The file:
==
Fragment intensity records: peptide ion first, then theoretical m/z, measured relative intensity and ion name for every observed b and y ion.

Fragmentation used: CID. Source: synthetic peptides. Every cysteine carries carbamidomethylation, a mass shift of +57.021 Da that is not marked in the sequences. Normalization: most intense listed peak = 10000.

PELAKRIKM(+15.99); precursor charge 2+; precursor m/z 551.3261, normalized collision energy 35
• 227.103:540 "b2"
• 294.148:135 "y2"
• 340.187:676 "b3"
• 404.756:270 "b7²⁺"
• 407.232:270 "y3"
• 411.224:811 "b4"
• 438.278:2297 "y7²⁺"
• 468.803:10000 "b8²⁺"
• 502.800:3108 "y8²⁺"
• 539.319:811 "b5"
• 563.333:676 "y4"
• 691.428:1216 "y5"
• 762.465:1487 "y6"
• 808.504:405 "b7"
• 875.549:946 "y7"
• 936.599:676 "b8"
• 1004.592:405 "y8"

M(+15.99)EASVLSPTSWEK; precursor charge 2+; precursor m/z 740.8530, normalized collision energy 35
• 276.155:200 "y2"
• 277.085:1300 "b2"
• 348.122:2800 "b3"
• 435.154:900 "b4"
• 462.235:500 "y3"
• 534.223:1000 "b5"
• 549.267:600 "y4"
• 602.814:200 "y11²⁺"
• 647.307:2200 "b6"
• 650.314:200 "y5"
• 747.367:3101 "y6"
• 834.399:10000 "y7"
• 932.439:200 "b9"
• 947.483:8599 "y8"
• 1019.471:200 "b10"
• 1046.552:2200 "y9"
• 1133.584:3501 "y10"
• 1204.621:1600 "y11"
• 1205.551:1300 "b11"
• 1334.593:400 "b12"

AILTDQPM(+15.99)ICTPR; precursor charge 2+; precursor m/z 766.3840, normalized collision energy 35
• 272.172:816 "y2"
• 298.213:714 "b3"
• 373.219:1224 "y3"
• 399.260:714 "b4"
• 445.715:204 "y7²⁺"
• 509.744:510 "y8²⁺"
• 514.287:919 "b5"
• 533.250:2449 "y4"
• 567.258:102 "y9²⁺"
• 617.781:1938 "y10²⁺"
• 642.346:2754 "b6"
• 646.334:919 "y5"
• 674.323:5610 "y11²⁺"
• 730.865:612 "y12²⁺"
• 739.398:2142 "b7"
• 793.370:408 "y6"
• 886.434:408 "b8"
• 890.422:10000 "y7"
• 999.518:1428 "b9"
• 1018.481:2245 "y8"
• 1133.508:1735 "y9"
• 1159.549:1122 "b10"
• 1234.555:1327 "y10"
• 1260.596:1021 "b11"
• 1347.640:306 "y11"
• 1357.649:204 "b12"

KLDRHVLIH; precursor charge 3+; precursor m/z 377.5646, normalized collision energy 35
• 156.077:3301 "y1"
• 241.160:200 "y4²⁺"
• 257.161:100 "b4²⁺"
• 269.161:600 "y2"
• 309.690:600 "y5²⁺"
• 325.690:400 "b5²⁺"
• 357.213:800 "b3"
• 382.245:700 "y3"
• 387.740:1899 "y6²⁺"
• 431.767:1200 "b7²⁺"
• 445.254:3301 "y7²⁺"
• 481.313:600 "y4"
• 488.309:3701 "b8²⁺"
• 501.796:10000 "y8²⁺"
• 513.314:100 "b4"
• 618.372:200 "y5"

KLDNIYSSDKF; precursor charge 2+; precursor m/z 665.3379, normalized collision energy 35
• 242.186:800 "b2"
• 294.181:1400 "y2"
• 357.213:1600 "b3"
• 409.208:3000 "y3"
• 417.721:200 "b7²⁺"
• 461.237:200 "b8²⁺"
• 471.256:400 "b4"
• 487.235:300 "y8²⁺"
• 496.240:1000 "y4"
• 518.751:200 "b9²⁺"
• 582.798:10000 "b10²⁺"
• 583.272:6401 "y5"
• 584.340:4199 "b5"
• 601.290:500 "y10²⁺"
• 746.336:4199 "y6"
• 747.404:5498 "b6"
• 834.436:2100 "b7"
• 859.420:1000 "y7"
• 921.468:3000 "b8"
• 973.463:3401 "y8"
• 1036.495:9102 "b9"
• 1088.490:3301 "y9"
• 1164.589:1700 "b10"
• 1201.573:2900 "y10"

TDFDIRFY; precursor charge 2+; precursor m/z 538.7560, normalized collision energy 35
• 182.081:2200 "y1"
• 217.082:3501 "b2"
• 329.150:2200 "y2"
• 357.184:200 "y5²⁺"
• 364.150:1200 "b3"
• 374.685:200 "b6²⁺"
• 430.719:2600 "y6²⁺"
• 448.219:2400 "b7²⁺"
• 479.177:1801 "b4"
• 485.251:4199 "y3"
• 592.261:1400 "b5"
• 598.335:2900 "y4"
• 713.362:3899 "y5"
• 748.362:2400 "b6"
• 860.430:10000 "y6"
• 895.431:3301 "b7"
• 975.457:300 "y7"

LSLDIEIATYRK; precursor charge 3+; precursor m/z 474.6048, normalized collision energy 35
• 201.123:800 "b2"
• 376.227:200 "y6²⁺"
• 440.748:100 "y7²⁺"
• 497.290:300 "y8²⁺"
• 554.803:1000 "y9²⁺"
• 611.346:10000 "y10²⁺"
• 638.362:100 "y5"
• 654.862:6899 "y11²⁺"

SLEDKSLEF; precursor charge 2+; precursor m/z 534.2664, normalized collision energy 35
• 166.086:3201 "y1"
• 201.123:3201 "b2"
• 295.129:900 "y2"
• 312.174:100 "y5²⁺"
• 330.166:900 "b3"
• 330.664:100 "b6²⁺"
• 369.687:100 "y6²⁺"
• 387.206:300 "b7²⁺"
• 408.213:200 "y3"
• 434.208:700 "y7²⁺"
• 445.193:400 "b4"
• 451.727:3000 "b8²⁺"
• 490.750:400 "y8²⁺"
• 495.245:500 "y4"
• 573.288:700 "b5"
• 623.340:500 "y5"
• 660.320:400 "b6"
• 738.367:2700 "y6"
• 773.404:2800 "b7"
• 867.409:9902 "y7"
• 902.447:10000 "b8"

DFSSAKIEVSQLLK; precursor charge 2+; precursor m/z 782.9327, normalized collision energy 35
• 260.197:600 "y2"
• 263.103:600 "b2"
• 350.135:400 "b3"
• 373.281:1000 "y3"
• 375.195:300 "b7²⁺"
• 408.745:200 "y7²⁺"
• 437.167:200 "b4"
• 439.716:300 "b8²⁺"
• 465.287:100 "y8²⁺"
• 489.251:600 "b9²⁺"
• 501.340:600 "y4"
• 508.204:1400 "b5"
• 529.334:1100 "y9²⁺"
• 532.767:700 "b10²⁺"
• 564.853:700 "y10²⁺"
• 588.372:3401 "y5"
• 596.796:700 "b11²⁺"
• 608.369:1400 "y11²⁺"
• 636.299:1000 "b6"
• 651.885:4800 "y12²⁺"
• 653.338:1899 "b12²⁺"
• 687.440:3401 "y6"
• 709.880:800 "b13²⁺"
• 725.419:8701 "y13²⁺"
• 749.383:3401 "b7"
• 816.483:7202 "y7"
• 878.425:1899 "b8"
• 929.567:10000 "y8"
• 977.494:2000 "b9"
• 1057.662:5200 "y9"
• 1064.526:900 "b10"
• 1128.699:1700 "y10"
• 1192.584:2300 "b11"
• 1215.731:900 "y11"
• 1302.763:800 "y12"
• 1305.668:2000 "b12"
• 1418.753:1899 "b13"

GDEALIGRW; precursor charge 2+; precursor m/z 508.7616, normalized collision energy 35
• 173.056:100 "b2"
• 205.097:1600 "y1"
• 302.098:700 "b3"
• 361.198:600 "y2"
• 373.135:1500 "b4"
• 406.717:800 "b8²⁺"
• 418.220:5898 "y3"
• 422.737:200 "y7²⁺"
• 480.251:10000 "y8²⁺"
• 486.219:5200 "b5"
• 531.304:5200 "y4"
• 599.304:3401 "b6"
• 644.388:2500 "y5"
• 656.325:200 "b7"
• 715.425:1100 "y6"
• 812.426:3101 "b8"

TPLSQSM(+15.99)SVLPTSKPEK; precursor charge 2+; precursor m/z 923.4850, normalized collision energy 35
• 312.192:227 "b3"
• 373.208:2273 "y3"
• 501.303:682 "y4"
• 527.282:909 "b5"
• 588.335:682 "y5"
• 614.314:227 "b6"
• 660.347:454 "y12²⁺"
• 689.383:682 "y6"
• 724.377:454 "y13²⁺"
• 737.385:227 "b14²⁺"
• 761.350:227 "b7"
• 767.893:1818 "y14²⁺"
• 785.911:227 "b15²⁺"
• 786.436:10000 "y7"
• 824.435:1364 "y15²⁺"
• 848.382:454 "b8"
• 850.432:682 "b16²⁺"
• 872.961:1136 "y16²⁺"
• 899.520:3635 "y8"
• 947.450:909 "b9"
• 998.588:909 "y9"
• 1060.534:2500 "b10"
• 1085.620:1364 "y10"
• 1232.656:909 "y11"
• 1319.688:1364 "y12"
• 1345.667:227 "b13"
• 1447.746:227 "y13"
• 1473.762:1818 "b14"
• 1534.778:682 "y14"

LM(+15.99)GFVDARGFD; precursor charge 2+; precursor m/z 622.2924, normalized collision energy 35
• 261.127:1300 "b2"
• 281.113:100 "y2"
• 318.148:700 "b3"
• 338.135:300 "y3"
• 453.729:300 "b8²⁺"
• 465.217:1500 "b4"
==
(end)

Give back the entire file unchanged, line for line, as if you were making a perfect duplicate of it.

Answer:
Fragment intensity records: peptide ion first, then theoretical m/z, measured relative intensity and ion name for every observed b and y ion.

Fragmentation used: CID. Source: synthetic peptides. Every cysteine carries carbamidomethylation, a mass shift of +57.021 Da that is not marked in the sequences. Normalization: most intense listed peak = 10000.

PELAKRIKM(+15.99); precursor charge 2+; precursor m/z 551.3261, normalized collision energy 35
• 227.103:540 "b2"
• 294.148:135 "y2"
• 340.187:676 "b3"
• 404.756:270 "b7²⁺"
• 407.232:270 "y3"
• 411.224:811 "b4"
• 438.278:2297 "y7²⁺"
• 468.803:10000 "b8²⁺"
• 502.800:3108 "y8²⁺"
• 539.319:811 "b5"
• 563.333:676 "y4"
• 691.428:1216 "y5"
• 762.465:1487 "y6"
• 808.504:405 "b7"
• 875.549:946 "y7"
• 936.599:676 "b8"
• 1004.592:405 "y8"

M(+15.99)EASVLSPTSWEK; precursor charge 2+; precursor m/z 740.8530, normalized collision energy 35
• 276.155:200 "y2"
• 277.085:1300 "b2"
• 348.122:2800 "b3"
• 435.154:900 "b4"
• 462.235:500 "y3"
• 534.223:1000 "b5"
• 549.267:600 "y4"
• 602.814:200 "y11²⁺"
• 647.307:2200 "b6"
• 650.314:200 "y5"
• 747.367:3101 "y6"
• 834.399:10000 "y7"
• 932.439:200 "b9"
• 947.483:8599 "y8"
• 1019.471:200 "b10"
• 1046.552:2200 "y9"
• 1133.584:3501 "y10"
• 1204.621:1600 "y11"
• 1205.551:1300 "b11"
• 1334.593:400 "b12"

AILTDQPM(+15.99)ICTPR; precursor charge 2+; precursor m/z 766.3840, normalized collision energy 35
• 272.172:816 "y2"
• 298.213:714 "b3"
• 373.219:1224 "y3"
• 399.260:714 "b4"
• 445.715:204 "y7²⁺"
• 509.744:510 "y8²⁺"
• 514.287:919 "b5"
• 533.250:2449 "y4"
• 567.258:102 "y9²⁺"
• 617.781:1938 "y10²⁺"
• 642.346:2754 "b6"
• 646.334:919 "y5"
• 674.323:5610 "y11²⁺"
• 730.865:612 "y12²⁺"
• 739.398:2142 "b7"
• 793.370:408 "y6"
• 886.434:408 "b8"
• 890.422:10000 "y7"
• 999.518:1428 "b9"
• 1018.481:2245 "y8"
• 1133.508:1735 "y9"
• 1159.549:1122 "b10"
• 1234.555:1327 "y10"
• 1260.596:1021 "b11"
• 1347.640:306 "y11"
• 1357.649:204 "b12"

KLDRHVLIH; precursor charge 3+; precursor m/z 377.5646, normalized collision energy 35
• 156.077:3301 "y1"
• 241.160:200 "y4²⁺"
• 257.161:100 "b4²⁺"
• 269.161:600 "y2"
• 309.690:600 "y5²⁺"
• 325.690:400 "b5²⁺"
• 357.213:800 "b3"
• 382.245:700 "y3"
• 387.740:1899 "y6²⁺"
• 431.767:1200 "b7²⁺"
• 445.254:3301 "y7²⁺"
• 481.313:600 "y4"
• 488.309:3701 "b8²⁺"
• 501.796:10000 "y8²⁺"
• 513.314:100 "b4"
• 618.372:200 "y5"

KLDNIYSSDKF; precursor charge 2+; precursor m/z 665.3379, normalized collision energy 35
• 242.186:800 "b2"
• 294.181:1400 "y2"
• 357.213:1600 "b3"
• 409.208:3000 "y3"
• 417.721:200 "b7²⁺"
• 461.237:200 "b8²⁺"
• 471.256:400 "b4"
• 487.235:300 "y8²⁺"
• 496.240:1000 "y4"
• 518.751:200 "b9²⁺"
• 582.798:10000 "b10²⁺"
• 583.272:6401 "y5"
• 584.340:4199 "b5"
• 601.290:500 "y10²⁺"
• 746.336:4199 "y6"
• 747.404:5498 "b6"
• 834.436:2100 "b7"
• 859.420:1000 "y7"
• 921.468:3000 "b8"
• 973.463:3401 "y8"
• 1036.495:9102 "b9"
• 1088.490:3301 "y9"
• 1164.589:1700 "b10"
• 1201.573:2900 "y10"

TDFDIRFY; precursor charge 2+; precursor m/z 538.7560, normalized collision energy 35
• 182.081:2200 "y1"
• 217.082:3501 "b2"
• 329.150:2200 "y2"
• 357.184:200 "y5²⁺"
• 364.150:1200 "b3"
• 374.685:200 "b6²⁺"
• 430.719:2600 "y6²⁺"
• 448.219:2400 "b7²⁺"
• 479.177:1801 "b4"
• 485.251:4199 "y3"
• 592.261:1400 "b5"
• 598.335:2900 "y4"
• 713.362:3899 "y5"
• 748.362:2400 "b6"
• 860.430:10000 "y6"
• 895.431:3301 "b7"
• 975.457:300 "y7"

LSLDIEIATYRK; precursor charge 3+; precursor m/z 474.6048, normalized collision energy 35
• 201.123:800 "b2"
• 376.227:200 "y6²⁺"
• 440.748:100 "y7²⁺"
• 497.290:300 "y8²⁺"
• 554.803:1000 "y9²⁺"
• 611.346:10000 "y10²⁺"
• 638.362:100 "y5"
• 654.862:6899 "y11²⁺"

SLEDKSLEF; precursor charge 2+; precursor m/z 534.2664, normalized collision energy 35
• 166.086:3201 "y1"
• 201.123:3201 "b2"
• 295.129:900 "y2"
• 312.174:100 "y5²⁺"
• 330.166:900 "b3"
• 330.664:100 "b6²⁺"
• 369.687:100 "y6²⁺"
• 387.206:300 "b7²⁺"
• 408.213:200 "y3"
• 434.208:700 "y7²⁺"
• 445.193:400 "b4"
• 451.727:3000 "b8²⁺"
• 490.750:400 "y8²⁺"
• 495.245:500 "y4"
• 573.288:700 "b5"
• 623.340:500 "y5"
• 660.320:400 "b6"
• 738.367:2700 "y6"
• 773.404:2800 "b7"
• 867.409:9902 "y7"
• 902.447:10000 "b8"

DFSSAKIEVSQLLK; precursor charge 2+; precursor m/z 782.9327, normalized collision energy 35
• 260.197:600 "y2"
• 263.103:600 "b2"
• 350.135:400 "b3"
• 373.281:1000 "y3"
• 375.195:300 "b7²⁺"
• 408.745:200 "y7²⁺"
• 437.167:200 "b4"
• 439.716:300 "b8²⁺"
• 465.287:100 "y8²⁺"
• 489.251:600 "b9²⁺"
• 501.340:600 "y4"
• 508.204:1400 "b5"
• 529.334:1100 "y9²⁺"
• 532.767:700 "b10²⁺"
• 564.853:700 "y10²⁺"
• 588.372:3401 "y5"
• 596.796:700 "b11²⁺"
• 608.369:1400 "y11²⁺"
• 636.299:1000 "b6"
• 651.885:4800 "y12²⁺"
• 653.338:1899 "b12²⁺"
• 687.440:3401 "y6"
• 709.880:800 "b13²⁺"
• 725.419:8701 "y13²⁺"
• 749.383:3401 "b7"
• 816.483:7202 "y7"
• 878.425:1899 "b8"
• 929.567:10000 "y8"
• 977.494:2000 "b9"
• 1057.662:5200 "y9"
• 1064.526:900 "b10"
• 1128.699:1700 "y10"
• 1192.584:2300 "b11"
• 1215.731:900 "y11"
• 1302.763:800 "y12"
• 1305.668:2000 "b12"
• 1418.753:1899 "b13"

GDEALIGRW; precursor charge 2+; precursor m/z 508.7616, normalized collision energy 35
• 173.056:100 "b2"
• 205.097:1600 "y1"
• 302.098:700 "b3"
• 361.198:600 "y2"
• 373.135:1500 "b4"
• 406.717:800 "b8²⁺"
• 418.220:5898 "y3"
• 422.737:200 "y7²⁺"
• 480.251:10000 "y8²⁺"
• 486.219:5200 "b5"
• 531.304:5200 "y4"
• 599.304:3401 "b6"
• 644.388:2500 "y5"
• 656.325:200 "b7"
• 715.425:1100 "y6"
• 812.426:3101 "b8"

TPLSQSM(+15.99)SVLPTSKPEK; precursor charge 2+; precursor m/z 923.4850, normalized collision energy 35
• 312.192:227 "b3"
• 373.208:2273 "y3"
• 501.303:682 "y4"
• 527.282:909 "b5"
• 588.335:682 "y5"
• 614.314:227 "b6"
• 660.347:454 "y12²⁺"
• 689.383:682 "y6"
• 724.377:454 "y13²⁺"
• 737.385:227 "b14²⁺"
• 761.350:227 "b7"
• 767.893:1818 "y14²⁺"
• 785.911:227 "b15²⁺"
• 786.436:10000 "y7"
• 824.435:1364 "y15²⁺"
• 848.382:454 "b8"
• 850.432:682 "b16²⁺"
• 872.961:1136 "y16²⁺"
• 899.520:3635 "y8"
• 947.450:909 "b9"
• 998.588:909 "y9"
• 1060.534:2500 "b10"
• 1085.620:1364 "y10"
• 1232.656:909 "y11"
• 1319.688:1364 "y12"
• 1345.667:227 "b13"
• 1447.746:227 "y13"
• 1473.762:1818 "b14"
• 1534.778:682 "y14"

LM(+15.99)GFVDARGFD; precursor charge 2+; precursor m/z 622.2924, normalized collision energy 35
• 261.127:1300 "b2"
• 281.113:100 "y2"
• 318.148:700 "b3"
• 338.135:300 "y3"
• 453.729:300 "b8²⁺"
• 465.217:1500 "b4"